### Specific interactions can drive chromatin folding

To assess the roles of specific interactions, we asked whether they alone can drive chromatin to fold into conformations as measured in Hi-C studies. To ensure that our conclusion is general, we examined 10 genomic regions of varying lengths (200 kb to 2 Mb, Supplementary Table 1).

We constructed 3D ensembles of single-chain chromatin conformations at high resolution of 2 kb using the frequencies of the specific interactions. The conformations are generated through a novel approach of sequential Bayesian inference (Fig. 3a–b, see also Supplementary Methods and Fig. 1).

For each region, we construct a Hi-C concordant ensemble of 50,000 single-chain conformations. To constrain the ensemble according to the Hi-C interactions, we derive contact probabilities from the Hi-C frequencies. To estimate this contact probability, we take the minimalistic assumption that DNA fragments in close proximity are available for Hi-C ligations. The contact probabilities are then taken as the proportions of 3D conformations in which the spatial distances of the specific pairs of loci of interest are within the distance threshold of 80 nm. Thus, the target distribution of the chromatin ensemble is that of self-avoiding chromatin chains that satisfy the Hi-C derived contact probabilities at each chain growing step, where beads are placed sequentially for each chain. Our sequential Bayesian inference framework ensures that the chromatin chains are consistent with the observed Hi-C, and ensemble properties can be accurately estimated (Supplementary Fig. 7). We then aggregate single-chain conformations to obtain the simulated Hi-C contact maps (Fig. 3c, Supplementary Fig. 8a).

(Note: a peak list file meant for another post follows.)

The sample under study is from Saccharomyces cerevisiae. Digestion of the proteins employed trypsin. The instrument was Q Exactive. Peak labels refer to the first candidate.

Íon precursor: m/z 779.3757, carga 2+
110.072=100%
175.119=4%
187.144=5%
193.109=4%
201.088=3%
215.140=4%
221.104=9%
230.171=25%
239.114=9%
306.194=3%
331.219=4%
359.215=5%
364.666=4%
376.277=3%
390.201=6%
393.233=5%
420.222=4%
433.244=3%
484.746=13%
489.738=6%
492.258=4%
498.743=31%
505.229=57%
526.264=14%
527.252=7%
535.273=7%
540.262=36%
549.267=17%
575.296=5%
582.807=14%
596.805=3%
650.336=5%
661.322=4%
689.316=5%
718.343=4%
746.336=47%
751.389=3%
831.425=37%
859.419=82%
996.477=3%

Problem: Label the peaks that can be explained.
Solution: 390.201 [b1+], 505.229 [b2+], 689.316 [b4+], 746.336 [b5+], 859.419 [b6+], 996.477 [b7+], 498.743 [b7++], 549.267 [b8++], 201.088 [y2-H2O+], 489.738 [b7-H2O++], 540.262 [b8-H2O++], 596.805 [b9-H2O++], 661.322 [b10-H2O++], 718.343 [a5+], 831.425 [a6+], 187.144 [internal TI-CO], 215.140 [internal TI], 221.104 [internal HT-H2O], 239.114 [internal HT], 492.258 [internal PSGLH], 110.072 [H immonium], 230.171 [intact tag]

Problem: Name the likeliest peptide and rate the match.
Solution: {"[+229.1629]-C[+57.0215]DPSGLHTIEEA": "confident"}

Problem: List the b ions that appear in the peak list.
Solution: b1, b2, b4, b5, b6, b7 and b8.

As shown in Fig. 3d, simulated Hi-C contact maps using only specific interactions consistently exhibit strong similarities to measured Hi-C contact maps across the 10 regions (Supplementary Fig. 8, Pearson correlation coefficients r = 0.91–0.98, distance-adjusted correlation coefficients $$r^{\prime}$$ = 0.56–0.8138). Moreover, the $$\mathrm{log}\,$$-$$\mathrm{log}\,$$ scaling curve of simulated contact probabilities at different genomic distances and the corresponding curve from Hi-C largely match each other (Fig. 3e).

To validate such results over larger genomic regions, we then constructed an ensemble of 3D chromatin conformations for the whole X chromosome of S2R+ cells at 5 kb resolution, using 4,485 beads and only 6.1% of the Hi-C contact pairs that are considered to be specific (Fig. 3h). Figure 3i shows two examples of the conformations of the X chromosome. Again, the simulated and measured Hi-C contact maps are highly concordant (r = 0.94 and $$r^{\prime}$$ = 0.64).